The UK based charity behind the Raspberry Pi Linux computer, the Raspberry Pi Foundation, announced in a blog post that the two ARM 11 powered Linux computers have entered the manufacturing stage and are that much closer to going on sale. The two models, Raspberry Pi A and B, will be $35 and $25 respectively. The difference between the tow models is that the cheaper model A board has half the RAM at 128 MB and lacks an Ethernet port. Both models have an HDMI and analog RCA video output along with a USB port to attach a mouse and keyboard.

Raspberry Pi.jpg

The charity elaborated that while they tried to find a manufacturing partner in the UK, they ran into cost and logistical issues. Specifically, tax and import laws in the UK requires any electronic components to be subject to import tax, making importing components into the UK and manufacturing it from within an expensive proposition. The Raspberry Pi Foundation was able to find a manufacturing plant that could produce computers for them at or above break even prices; however, they would not be able to produce enough units to meet demand- only a few hundred instead of the estimated 10,000 units the charity wanted. Further, because the manufacturing plants could only produce a few hundred units a month the release date would be months away instead of the 3 to 4 week turnaround offered by Chinese and Taiwanese manufacturing plants.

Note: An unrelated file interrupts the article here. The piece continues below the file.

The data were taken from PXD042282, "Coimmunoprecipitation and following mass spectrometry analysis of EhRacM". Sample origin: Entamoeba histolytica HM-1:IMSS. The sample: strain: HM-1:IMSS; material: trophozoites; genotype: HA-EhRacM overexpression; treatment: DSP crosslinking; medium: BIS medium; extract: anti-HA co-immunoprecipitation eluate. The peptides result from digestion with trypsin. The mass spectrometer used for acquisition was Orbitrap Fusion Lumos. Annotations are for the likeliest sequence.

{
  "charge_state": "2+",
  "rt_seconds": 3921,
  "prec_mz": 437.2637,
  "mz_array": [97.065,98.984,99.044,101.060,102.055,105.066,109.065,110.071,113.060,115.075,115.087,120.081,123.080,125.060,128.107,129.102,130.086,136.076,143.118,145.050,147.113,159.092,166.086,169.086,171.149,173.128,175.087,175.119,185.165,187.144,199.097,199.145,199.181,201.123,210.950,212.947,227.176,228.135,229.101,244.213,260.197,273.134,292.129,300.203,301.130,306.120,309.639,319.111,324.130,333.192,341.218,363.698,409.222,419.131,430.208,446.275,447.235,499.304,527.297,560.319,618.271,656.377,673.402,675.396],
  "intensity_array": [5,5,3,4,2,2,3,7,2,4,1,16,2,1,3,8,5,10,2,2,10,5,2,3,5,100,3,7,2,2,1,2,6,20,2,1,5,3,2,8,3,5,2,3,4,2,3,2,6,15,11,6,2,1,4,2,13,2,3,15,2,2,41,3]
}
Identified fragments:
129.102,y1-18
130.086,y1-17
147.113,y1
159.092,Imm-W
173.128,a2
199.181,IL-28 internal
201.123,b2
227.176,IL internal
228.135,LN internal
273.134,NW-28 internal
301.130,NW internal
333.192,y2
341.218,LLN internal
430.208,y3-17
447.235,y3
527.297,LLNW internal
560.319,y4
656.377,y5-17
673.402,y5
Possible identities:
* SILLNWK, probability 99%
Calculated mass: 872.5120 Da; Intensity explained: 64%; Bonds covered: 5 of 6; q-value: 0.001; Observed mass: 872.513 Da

In the end, the charity chose to produce the Raspberry Pi computers outside of the UK in order to keep costs down and meet the release and quantity expectations. They will then use the savings to invest in further research and development and expanding the organization.

Are you guys going to purchase the Raspberry Pi computer when it comes out?

Source: Raspberry Pi

How the performance under Linux has changed for Intel's integral GPU

Subject: Processors | January 5, 2012 - 05:12 PM |
Tagged: westmere, linux, ironlake, Arrandale

It has been a busy year for Phoronix as not only have they had a lot of hardware to review, also Linux developers have been quite busy this year updating drivers and the base kernel.  They decided that the beginning of 2012 was a perfect time to reflect on the effects of these changes, specifically the graphics driver that powers the Intel Core i3-330M.  The results are mixed, with one driver version excelling in a single task but lagging in others.  On the plus side, the performance never stays consistent which gives hope that there is still room for improvement and the performance has not plateaued.

ph_330M.jpg